NIH Guide, Volume 26, Number 38, November 21, 1997


National Institutes of Health

New Policy

Beginning with the June 1, 1998 receipt date and thereafter, the National
Institutes of Health (NIH) will no longer accept applications for the First
Independent Research Support and Transition awards (R29).  These awards, also
known as FIRST awards, were designed for new investigators.

This change in policy will allow investigators maximum freedom in identifying the
level and period of support needed for the work they are planning.  In making
this change, NIH has committed to supporting at least the same number of new
investigators and, as necessary, directing more resources to their support.

New investigators are encouraged to consider submitting R01 applications even
before the June 1 effective date of this policy.


Applicants are considered new investigators if they have not previously served
as the principal investigators (PI) on any Public Health Service-supported
research project other than a small grant (R03), an Academic Research Enhancement
Award (R15), an exploratory/developmental grant (R21), or certain research career
awards directed principally to physicians, dentists, or veterinarians at the
beginning of their research career (K01, K08, and K12).  Current or past
recipients of Independent Scientist and other nonmentored career awards (K02,
K04) are not considered new investigators.


New investigators are critical to medical research as they replenish the
researcher pool and seed it with new ideas and approaches.  NIH originally
established the FIRST award for newly independent investigators with the intent
of assisting them to initiate their own research and demonstrate its merit.  It
provided a five-year period of research support , during or after which
investigators could apply for traditional types of NIH research project grants,
particularly R01s.

Since 1986, a significant number of investigators have applied for R29 support,
although most new investigators applied for R01 funding.  R29 applicants have had
a better success rate than new applicants for R01s.  However, when subsequently
applying for renewal of  R01 funding, applicants who received R29 funding as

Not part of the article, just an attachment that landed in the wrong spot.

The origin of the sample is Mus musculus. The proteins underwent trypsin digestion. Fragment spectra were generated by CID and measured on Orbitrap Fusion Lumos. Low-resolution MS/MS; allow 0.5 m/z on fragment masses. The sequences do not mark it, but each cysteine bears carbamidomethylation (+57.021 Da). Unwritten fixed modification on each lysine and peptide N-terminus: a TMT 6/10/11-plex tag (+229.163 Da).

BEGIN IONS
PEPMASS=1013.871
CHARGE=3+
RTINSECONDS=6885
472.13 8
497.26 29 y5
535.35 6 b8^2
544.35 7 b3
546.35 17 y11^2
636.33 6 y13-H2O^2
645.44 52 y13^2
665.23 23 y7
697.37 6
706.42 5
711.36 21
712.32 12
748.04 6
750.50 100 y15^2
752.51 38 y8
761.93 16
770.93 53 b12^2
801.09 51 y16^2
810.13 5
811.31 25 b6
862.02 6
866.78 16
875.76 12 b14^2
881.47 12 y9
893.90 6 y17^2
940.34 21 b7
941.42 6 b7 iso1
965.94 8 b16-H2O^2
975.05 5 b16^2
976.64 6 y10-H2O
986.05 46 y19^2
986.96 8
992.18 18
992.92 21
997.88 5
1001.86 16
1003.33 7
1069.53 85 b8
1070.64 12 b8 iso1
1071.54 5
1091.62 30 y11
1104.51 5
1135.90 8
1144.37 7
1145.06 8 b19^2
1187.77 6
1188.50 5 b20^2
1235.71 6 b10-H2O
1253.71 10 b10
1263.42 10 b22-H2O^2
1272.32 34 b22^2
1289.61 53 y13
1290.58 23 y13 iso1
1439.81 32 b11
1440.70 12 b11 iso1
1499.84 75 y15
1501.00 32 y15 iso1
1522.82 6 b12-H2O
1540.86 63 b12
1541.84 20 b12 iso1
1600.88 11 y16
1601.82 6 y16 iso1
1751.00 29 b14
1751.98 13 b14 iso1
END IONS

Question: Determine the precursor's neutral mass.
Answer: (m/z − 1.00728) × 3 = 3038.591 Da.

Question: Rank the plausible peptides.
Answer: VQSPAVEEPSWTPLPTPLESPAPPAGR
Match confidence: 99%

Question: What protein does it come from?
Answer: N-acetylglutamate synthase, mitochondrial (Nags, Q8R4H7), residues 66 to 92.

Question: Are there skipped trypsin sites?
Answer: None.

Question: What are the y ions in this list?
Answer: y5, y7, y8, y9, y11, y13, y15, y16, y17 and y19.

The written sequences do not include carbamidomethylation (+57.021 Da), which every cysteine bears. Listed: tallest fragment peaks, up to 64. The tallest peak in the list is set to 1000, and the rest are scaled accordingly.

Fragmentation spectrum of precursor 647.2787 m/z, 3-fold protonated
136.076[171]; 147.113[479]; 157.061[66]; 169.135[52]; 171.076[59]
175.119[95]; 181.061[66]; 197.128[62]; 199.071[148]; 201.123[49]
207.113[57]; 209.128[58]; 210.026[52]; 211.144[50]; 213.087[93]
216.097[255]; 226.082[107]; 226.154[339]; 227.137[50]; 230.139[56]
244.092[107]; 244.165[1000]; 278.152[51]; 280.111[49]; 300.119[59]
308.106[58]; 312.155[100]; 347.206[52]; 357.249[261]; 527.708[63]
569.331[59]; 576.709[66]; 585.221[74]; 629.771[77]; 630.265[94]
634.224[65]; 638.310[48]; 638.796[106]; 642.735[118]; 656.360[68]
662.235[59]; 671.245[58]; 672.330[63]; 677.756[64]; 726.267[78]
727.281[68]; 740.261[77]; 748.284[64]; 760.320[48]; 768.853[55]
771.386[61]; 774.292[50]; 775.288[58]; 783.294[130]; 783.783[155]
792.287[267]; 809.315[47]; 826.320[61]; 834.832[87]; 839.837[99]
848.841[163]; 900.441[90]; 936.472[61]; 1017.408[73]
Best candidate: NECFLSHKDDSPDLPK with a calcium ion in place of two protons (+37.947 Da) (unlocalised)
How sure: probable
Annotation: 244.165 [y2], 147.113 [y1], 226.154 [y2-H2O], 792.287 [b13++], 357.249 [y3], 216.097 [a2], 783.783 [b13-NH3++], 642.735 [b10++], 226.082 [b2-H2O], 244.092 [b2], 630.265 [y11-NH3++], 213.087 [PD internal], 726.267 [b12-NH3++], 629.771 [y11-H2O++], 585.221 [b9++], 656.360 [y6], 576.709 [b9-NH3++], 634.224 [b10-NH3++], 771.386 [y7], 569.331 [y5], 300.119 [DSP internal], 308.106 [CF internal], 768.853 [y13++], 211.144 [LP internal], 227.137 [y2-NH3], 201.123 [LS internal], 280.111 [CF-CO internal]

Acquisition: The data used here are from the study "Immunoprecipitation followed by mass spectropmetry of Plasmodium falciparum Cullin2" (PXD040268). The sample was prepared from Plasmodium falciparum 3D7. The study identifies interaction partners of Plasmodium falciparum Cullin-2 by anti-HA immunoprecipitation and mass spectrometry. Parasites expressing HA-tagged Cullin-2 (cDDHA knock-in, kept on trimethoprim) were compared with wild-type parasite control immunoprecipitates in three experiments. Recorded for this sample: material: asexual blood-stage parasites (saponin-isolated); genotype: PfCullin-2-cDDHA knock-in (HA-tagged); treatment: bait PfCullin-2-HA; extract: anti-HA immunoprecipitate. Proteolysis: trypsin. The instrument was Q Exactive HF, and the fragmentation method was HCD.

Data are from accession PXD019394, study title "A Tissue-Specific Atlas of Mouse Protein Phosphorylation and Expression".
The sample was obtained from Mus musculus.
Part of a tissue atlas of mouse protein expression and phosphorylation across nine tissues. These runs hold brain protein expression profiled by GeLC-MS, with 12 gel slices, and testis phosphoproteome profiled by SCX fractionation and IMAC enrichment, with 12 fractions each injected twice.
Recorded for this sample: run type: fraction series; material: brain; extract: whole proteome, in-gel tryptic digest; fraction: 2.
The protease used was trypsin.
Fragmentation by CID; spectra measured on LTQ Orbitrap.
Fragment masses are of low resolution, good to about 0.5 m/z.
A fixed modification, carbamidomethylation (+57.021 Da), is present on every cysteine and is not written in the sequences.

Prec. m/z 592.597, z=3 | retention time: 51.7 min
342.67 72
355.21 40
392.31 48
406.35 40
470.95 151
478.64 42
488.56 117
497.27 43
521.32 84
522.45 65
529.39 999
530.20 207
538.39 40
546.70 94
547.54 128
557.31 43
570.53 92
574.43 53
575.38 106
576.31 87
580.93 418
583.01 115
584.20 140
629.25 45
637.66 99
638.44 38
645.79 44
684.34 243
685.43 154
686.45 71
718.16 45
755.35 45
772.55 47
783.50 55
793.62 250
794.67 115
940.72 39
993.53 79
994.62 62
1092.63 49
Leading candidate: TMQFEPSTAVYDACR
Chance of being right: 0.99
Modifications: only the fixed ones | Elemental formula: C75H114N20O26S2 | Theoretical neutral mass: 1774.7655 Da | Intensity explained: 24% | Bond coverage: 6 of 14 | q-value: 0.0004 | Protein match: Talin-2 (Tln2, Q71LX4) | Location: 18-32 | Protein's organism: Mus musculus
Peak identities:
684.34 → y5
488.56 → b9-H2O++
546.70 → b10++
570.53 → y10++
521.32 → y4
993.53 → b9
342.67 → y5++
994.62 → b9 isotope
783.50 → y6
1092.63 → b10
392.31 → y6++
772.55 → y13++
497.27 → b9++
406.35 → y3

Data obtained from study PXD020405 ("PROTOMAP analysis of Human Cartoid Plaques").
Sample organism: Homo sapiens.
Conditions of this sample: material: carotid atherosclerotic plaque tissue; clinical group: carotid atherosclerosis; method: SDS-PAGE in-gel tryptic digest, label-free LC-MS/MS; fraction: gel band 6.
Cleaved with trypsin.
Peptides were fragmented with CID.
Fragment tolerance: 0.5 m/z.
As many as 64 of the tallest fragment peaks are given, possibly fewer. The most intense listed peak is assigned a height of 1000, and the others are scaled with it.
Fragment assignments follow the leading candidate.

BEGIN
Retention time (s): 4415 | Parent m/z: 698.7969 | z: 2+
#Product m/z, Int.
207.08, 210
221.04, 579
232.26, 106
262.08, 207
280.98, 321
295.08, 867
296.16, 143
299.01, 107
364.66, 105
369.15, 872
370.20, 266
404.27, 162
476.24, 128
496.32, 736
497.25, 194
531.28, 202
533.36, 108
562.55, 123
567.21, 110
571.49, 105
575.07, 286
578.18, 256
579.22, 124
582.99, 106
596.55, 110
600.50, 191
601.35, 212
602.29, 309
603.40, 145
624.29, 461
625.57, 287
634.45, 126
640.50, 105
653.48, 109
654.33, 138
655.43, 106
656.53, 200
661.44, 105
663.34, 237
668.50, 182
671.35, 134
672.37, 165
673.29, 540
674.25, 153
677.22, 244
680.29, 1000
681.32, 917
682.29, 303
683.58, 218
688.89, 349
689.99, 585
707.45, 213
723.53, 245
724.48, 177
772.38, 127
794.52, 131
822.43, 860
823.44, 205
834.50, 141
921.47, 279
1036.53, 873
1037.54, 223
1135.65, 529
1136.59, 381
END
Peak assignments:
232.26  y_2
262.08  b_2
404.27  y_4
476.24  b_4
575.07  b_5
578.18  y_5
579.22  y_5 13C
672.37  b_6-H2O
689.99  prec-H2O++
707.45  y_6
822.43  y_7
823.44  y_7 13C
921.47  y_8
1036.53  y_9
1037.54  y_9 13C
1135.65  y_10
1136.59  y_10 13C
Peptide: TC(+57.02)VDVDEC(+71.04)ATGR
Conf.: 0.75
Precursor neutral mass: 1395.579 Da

their initial method of support are less successful than new applicants who
received an R01.


NIH's new policy was adopted after an analysis by the Working Group on New
Investigators.  The Working Group, co-chaired by Drs.  Ellie Ehrenfeld and Marvin
Cassman, concluded that while new investigators applying for either R01 or R29
funding are similar, they are subject to an artificial division of applicants
which leads them to grant support mechanismsþeither the R01 or R29þ with several
differences.  These differences include review criteria, requirement for letters
of support, dollar and time limitations, and percentage of time required of the
new investigators.  Some of these differences can penalize the R29 applicant; the
most significant is the dollar limitation of the R29þ$350,000 over a five year
period, with no single year exceeding $100,000.  The NIH will eliminate these
differences by requiring all new investigators to meet the same R01 requirements. 
There is no set time limit, proportion of salary, or dollar cap attached to R01
grants.  Letters of support are not needed.

In FY 1997, NIH supported 1, 466 new investigators with R01 or R29 awards.  To
stabilize the number of new investigators entering the research system, NIH will
commit to supporting at least the same number of new investigators in FY 1998,
and will meet an increased funding level as necessary.  This will help NIH meet
the goal of ensuring that new investigators receive sufficient resources to
sustain their research programs while maintaining the same influx of
investigators in order to promote a healthy medical research system in the


The scientific peer review process is important to all applicants, but especially
so to new investigators who are typically less experienced in the preparation of
applications and expression of their research plans.  To ensure a fair review for
new investigators, NIH staff will make use of the winter 1997-1998 round of study
section and Advisory Council meetings to fully explain the change in policy. 
Reviewers will be informed and reminded of the definition of new investigators,
and the Office of Extramural Research, NIH, will provide reviewers with a list
of new investigators who have submitted applications for review in that meeting. 
The NIH is revising application forms to allow new investigators to indicate this
status and thus ensure that reviewers can clearly identify those applications
that are submitted by new investigators.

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